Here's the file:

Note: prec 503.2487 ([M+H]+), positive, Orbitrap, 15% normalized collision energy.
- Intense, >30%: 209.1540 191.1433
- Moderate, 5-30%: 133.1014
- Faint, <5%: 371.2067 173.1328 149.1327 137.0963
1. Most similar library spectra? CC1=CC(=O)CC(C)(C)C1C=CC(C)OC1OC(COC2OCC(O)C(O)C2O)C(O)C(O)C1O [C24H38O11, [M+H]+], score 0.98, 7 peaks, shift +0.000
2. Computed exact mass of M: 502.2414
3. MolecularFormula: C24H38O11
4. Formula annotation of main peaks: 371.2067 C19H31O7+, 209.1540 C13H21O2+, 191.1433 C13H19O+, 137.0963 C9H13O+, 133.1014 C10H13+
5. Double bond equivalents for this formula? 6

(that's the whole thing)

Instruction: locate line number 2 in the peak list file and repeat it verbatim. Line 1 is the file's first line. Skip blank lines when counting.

- Intense, >30%: 209.1540 191.1433